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'Southern Hospitality' last in Futrelle sisters trilogy

| Thursday, Aug. 1, 2013, 8:39 p.m.
Rebecca Emanuele | for the Tribune Review
(from left) Michael Crosby and Larry Hart, both of Greensburg, rehearse for the Apple Hill Playhouse upcoming produciton of 'Southern Hospitality' on Wednesday, July 24, 2013 at the Apple Hill Playhouse in Delmont, PA.
Rebecca Emanuele | for the Tribune Review
(from left) Briana Downs of Delmont, Linda Stayer of Murrysville, Christine Helsel of Johnstown and Adrienne Fischer of Pittsburgh rehearse for the Apple Hill Playhouse upcoming produciton of 'Southern Hospitality' on Wednesday, July 24, 2013 at the Apple Hill Playhouse in Delmont, PA.
Kim Stepinsky | for the Tribune-Review
(from left), 'King Minos', Dave Fraley, of Wexford, approaches the architect, 'Daedalus', Doug Peters, of Harrison City, and his son, 'Icarus', Cam Swartz, 14, of Delmont, during a rehearsal held at the Theatre Factory in Trafford on Saturday morning, July 27, 2013, of the upcoming KidWorks production of 'Myth Adventures'.

Theatergoers who laughed at the antics of the Futrelle sisters in productions of “Dearly Beloved” or “Christmas Belles” will be happy to know they're back in the Apple Hill Playhouse production of “Southern Hospitality.”

The third comedy in the trilogy by Jessie Jones, Nicholas Hope and Jamie Wooten finds the four siblings faced with a big challenge — to save their beloved hometown of Fayro, Texas, from becoming a ghost town.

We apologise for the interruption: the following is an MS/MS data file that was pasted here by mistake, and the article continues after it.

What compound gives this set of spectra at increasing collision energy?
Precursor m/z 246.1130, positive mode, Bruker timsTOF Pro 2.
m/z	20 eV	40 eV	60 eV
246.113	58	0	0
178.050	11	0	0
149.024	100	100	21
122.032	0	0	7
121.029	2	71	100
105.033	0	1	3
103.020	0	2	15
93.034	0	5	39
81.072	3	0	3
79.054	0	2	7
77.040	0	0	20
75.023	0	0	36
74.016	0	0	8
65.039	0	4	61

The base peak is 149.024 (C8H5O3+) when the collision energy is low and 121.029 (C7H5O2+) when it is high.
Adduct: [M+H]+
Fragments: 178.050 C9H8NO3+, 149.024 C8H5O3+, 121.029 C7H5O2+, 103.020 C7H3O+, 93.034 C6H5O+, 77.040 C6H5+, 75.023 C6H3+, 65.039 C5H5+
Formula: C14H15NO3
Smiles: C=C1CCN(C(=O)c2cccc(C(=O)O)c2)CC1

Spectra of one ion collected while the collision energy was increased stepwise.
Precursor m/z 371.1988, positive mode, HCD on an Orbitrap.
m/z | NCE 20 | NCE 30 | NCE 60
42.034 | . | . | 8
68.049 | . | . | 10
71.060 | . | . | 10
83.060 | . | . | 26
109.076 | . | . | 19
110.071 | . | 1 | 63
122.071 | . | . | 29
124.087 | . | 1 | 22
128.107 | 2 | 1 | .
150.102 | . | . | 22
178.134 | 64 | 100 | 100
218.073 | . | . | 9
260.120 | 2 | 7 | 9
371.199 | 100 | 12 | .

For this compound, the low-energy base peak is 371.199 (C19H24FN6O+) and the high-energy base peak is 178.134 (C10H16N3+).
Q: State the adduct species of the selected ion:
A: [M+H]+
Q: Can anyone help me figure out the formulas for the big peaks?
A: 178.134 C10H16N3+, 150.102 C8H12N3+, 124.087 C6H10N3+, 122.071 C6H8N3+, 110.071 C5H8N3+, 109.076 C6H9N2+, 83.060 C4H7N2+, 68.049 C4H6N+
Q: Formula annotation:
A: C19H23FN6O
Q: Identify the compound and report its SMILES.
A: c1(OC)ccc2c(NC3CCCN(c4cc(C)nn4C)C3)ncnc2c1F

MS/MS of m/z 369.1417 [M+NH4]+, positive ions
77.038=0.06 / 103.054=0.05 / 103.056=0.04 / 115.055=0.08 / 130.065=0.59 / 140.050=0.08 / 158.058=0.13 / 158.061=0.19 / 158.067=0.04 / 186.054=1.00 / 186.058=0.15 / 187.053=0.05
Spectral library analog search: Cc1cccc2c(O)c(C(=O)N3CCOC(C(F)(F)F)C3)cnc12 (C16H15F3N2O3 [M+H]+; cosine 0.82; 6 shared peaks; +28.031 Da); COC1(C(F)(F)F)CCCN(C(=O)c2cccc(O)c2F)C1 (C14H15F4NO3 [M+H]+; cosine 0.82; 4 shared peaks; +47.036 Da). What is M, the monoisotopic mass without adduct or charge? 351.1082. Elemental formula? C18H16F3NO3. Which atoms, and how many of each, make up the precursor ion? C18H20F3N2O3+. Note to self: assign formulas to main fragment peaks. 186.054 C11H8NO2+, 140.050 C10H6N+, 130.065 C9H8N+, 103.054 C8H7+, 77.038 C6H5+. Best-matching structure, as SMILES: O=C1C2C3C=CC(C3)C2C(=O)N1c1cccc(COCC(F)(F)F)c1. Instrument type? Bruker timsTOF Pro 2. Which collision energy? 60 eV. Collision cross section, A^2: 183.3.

It seems as if residents are leaving the area en masse ever since the closure of two major businesses. But when a salsa-manufacturing company is looking to relocate, Honey Raye sees an opportunity to lure them to Fayro, making some big promises that she may be unable to keep.

Given their track record of getting into jams and finding creative ways out of them, the sisters don't disappoint in this show, according to Briana Downs of Delmont, who plays Honey Raye.

“If you think your family is crazy, wait until you see what the Futrelle sisters have in store for audiences,” she says. “They are just as wacky and fun as ever.”

Besides being a sassy businesswoman with a flair for delegating, Honey Ray is energetic and very loving to her family — when she gets her way.

“Honey Raye also has a darker side, when it comes to her nemesis, Joveeta Crumpler. You won't believe what happens after decades of dislike for Joveeta,” Downs says.

Helping Honey Raye in her mission to save her hometown are her sisters Frankie (Adrienne Fischer), Twink (Christine Helsel) and Rhonda Lynn (Linda Stayer).

Directing the Apple Hill comedy is James Dixon of Export, who recently moved into the area from North Carolina.

He says the trilogy that focuses on the lives of the Futrell sisters is popular among theatergoers because the plays are “just like following your good friends. You want to know the good things in their lives but also want to know the bad things that happen. You are drawn into their lives and want to know if Twink ever gets married. Does Honey Raye find lucky husband No. 6? Or do Frankie and Dub lose their love for each other and get a divorce?”

All of these questions and more unresolved family issues will be answered in Apple Hill's production of “Southern Hospitality,” Dixon says.

The cast includes Rozella Hoffman, Alexandra Swartz, Mike Crosby, Larry Hart, Frankie Shoup, Rob Stull, Craig Soich, Clare Ratway and Tony Slomovski. Stephen Toth is stage manager.

Candy Williams is a contributing writer for Trib Total Media.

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